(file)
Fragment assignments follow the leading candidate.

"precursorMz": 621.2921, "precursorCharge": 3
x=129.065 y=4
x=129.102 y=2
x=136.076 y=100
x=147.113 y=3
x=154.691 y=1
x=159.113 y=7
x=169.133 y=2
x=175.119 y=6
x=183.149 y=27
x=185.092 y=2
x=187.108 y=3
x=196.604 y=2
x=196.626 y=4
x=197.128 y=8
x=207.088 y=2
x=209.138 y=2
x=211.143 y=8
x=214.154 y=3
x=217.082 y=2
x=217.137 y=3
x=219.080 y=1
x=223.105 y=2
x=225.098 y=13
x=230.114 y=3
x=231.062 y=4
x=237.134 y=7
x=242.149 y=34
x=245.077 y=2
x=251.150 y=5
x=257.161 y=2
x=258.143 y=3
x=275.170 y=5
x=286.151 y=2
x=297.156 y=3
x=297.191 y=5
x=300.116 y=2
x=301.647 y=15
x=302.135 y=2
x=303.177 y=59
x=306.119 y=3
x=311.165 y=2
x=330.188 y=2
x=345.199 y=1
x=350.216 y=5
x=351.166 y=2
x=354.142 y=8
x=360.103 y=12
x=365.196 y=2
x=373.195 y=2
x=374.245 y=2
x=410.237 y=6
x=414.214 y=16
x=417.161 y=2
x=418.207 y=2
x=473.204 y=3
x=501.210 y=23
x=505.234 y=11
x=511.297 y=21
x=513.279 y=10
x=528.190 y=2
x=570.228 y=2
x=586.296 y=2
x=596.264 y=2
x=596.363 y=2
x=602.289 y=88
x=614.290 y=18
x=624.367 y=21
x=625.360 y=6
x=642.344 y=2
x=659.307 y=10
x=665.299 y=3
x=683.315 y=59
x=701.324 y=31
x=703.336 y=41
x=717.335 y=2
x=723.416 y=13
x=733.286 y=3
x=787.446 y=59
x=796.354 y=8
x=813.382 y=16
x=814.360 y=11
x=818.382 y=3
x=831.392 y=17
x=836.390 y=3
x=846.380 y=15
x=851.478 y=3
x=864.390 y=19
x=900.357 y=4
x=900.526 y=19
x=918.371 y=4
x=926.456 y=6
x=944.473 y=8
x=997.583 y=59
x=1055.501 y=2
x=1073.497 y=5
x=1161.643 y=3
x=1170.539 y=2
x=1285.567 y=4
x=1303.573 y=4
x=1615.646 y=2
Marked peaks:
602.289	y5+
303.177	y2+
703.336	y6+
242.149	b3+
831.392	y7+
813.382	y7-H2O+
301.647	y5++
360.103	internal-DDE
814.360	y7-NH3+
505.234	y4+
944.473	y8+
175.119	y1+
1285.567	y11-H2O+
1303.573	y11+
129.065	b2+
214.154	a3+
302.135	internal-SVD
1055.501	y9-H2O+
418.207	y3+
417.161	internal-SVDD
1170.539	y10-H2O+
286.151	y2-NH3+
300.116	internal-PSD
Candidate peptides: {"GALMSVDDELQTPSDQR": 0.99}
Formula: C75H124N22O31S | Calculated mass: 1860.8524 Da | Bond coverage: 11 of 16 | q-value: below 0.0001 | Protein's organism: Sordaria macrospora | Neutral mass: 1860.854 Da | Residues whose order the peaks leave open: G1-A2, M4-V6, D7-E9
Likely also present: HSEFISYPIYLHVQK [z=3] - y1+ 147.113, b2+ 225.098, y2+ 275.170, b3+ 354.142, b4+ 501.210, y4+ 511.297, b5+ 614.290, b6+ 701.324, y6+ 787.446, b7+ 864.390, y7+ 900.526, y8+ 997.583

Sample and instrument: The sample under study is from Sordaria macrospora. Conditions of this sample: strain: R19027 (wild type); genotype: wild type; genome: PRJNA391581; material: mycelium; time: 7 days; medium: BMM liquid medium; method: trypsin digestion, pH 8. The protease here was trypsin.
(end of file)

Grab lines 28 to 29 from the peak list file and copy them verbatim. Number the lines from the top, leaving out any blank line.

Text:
x=237.134 y=7
x=242.149 y=34